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How Did Macro Theory Get So Far off Track, and what Can Heterodox Macroeconomists Do to Get it Back On Track?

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  • David Colander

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Abstract

This paper argues that the ideas that win out in economics are not necessarily those that a representative researcher would choose, but are rather the emergent result of the competition of ideas in which system replicator dynamics dominate. This means that those ideas that fit the analytic technology available to researchers at the time dominate, while “better” ideas that do not offer advancement to researchers lose out. This paper spells out that view. It differentiates a consumer’s understanding of theory from a producer’s understanding of theory, and argues that a consumer’s understanding of theory is often better suited to applied policy than is a producer’s understanding of theory. Because the replicator dynamics of the economics profession does not reward people for acquiring a consumer’s understanding of theory, that understanding is often neglected. Heterodox economists often have a better consumer’s understanding of theory than do mainstream economists but because they do not prepare students to be successful in economic institutional environment, their views do not receive the hearing they should in the profession. The paper offers a number of suggestions for heterodox European macro economists for competing and shaping the economic institutional environment.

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File URL: http://www.middlebury.edu/services/econ/repec/mdl/ancoec/0911.pdf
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Bibliographic Info

Paper provided by Middlebury College, Department of Economics in its series Middlebury College Working Paper Series with number 0911.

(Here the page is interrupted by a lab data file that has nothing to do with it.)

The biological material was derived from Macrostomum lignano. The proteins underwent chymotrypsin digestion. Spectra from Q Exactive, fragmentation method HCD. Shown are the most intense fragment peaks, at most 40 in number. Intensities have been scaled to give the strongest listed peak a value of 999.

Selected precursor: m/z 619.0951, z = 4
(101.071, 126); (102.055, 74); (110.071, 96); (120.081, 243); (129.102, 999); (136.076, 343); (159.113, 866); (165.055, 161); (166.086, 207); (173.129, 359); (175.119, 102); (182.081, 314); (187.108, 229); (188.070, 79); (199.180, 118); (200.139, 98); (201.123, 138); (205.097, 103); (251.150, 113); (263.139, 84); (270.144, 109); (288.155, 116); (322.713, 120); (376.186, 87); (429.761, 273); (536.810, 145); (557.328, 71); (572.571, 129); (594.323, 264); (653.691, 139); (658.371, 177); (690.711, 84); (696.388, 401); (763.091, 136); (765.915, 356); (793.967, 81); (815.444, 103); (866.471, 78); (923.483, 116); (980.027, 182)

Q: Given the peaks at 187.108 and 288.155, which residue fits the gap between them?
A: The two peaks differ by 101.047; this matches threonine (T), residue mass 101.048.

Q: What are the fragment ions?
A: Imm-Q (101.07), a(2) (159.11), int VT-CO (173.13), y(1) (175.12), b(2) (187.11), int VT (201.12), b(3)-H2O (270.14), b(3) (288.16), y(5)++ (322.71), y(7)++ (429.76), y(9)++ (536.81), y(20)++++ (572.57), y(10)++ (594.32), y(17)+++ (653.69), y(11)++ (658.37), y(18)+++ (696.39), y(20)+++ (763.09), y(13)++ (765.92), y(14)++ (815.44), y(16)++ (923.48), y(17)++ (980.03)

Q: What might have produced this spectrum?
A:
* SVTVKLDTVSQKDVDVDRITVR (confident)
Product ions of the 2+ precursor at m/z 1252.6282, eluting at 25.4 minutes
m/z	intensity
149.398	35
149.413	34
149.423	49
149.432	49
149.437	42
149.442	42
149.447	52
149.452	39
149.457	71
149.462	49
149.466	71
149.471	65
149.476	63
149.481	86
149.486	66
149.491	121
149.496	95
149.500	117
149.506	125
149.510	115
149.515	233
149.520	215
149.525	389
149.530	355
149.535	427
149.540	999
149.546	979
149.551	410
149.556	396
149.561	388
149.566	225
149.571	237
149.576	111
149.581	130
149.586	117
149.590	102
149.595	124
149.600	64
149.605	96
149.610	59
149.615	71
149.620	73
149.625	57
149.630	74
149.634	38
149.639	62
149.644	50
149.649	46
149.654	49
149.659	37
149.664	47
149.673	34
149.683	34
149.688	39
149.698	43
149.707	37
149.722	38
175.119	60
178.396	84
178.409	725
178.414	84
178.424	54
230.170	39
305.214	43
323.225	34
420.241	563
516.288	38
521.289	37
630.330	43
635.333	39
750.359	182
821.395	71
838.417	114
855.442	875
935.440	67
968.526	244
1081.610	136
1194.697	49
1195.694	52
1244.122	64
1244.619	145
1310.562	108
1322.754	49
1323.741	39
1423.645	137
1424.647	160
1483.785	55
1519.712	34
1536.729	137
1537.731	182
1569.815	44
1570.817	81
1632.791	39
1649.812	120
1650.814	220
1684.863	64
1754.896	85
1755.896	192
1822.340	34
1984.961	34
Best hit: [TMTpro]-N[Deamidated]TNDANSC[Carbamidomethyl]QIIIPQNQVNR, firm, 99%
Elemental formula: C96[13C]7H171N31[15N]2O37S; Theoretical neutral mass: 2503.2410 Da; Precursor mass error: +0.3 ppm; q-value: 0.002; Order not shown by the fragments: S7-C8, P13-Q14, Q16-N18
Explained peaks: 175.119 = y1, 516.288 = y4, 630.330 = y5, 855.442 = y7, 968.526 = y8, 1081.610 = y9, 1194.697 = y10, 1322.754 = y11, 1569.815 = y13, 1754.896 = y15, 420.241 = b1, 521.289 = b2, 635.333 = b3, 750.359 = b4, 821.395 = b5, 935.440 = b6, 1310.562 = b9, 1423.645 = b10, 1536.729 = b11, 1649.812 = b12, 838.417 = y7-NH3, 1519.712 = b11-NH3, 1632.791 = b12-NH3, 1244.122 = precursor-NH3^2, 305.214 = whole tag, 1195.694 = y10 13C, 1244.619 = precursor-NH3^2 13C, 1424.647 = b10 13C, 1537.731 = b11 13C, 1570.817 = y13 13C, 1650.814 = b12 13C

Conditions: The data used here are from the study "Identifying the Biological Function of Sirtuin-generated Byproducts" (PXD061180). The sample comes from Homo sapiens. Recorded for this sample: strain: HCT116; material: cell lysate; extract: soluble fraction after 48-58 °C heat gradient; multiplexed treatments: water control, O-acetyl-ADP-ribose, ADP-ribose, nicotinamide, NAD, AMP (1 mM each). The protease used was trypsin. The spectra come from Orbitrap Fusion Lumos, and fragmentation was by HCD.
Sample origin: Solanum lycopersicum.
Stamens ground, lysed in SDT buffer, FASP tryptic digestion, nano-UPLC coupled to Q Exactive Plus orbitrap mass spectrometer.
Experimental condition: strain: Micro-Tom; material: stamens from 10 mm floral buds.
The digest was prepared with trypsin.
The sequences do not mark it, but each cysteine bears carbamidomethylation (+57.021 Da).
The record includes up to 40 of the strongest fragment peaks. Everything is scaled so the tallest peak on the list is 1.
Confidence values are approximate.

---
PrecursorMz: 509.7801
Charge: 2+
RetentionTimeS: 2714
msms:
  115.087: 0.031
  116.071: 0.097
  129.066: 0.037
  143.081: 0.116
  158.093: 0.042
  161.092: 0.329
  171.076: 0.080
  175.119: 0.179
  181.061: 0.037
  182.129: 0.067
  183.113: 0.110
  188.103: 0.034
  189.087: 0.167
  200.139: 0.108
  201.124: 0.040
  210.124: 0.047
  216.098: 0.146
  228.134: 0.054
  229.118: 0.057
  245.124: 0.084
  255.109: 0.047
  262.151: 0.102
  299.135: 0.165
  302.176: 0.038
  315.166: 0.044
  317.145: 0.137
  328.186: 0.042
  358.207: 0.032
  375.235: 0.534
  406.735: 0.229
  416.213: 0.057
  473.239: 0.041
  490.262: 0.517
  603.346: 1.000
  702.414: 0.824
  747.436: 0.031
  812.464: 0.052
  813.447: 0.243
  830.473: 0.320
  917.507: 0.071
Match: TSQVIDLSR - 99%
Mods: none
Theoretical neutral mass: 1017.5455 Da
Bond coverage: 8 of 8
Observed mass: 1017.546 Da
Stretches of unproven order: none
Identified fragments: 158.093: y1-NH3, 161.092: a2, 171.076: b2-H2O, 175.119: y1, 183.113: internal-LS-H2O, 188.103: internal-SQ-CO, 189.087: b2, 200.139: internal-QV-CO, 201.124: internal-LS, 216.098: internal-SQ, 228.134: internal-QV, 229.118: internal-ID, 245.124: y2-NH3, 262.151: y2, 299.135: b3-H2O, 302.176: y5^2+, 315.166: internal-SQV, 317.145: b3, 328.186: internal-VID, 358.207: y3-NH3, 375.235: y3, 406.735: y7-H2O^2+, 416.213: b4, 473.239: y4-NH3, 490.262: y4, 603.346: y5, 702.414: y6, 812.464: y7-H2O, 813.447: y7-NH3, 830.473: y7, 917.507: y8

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Length: 21 pages
Date of creation: Aug 2009
Date of revision:
Handle: RePEc:mdl:mdlpap:0911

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  1. Patrick Kehoe & Varadarajan V. Chari, 2006. "Modern Macroeconomics in Practice: How Theory is Shaping Policy," NBER Working Papers 12476, National Bureau of Economic Research, Inc.
  2. David COlander, 2009. "What Was “It” that Robbins Was Defining?," Middlebury College Working Paper Series 0914, Middlebury College, Department of Economics.
  3. Thomas J Sargent, 2007. "Evolution and Intelligent Design," Levine's Bibliography 122247000000001821, UCLA Department of Economics.
  4. David Colander, 2009. "Moving Beyond the Rhetoric of Pluralism: Suggestions for an “Inside-the-Mainstream” Heterodoxy," Middlebury College Working Paper Series 0915, Middlebury College, Department of Economics.
  5. David Colander & Peter Howitt & Alan Kirman & Axel Leijonhufvud & Perry Mehrling, 2008. "Beyond DSGE Models: Toward an Empirically Based Macroeconomics," American Economic Review, American Economic Association, vol. 98(2), pages 236-40, May.
  6. David Colander, 2004. "Economics as an Ideologically Challenged Science," Middlebury College Working Paper Series 0411, Middlebury College, Department of Economics.
  7. David Colander, 2003. "Post Walrasian Macroeconomics and Heterodoxy : Thinking Outside the Heterodox Box," International Journal of Political Economy, M.E. Sharpe, Inc., vol. 33(2), pages 68-81, June.
  8. Masanao Aoki, . "Reconstructing Macroeconomics: A Perspective from Statistical Physics and Combinatorial Stochastic Processes," UCLA Economics Online Papers 390, UCLA Department of Economics.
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Cited by:
  1. Colander, David C., 2009. "Economists, incentives, judgment, and the European CVAR approach to macroeconometrics," Economics - The Open-Access, Open-Assessment E-Journal, Kiel Institute for the World Economy, vol. 3(9), pages 1-21.
  2. J. E. King, 2012. "Post Keynesians and Others," Review of Political Economy, Taylor & Francis Journals, vol. 24(2), pages 305-319, April.
  3. David Colander, 2009. "“What is so Austrian about Austrian Economics?”," Middlebury College Working Paper Series 0910, Middlebury College, Department of Economics.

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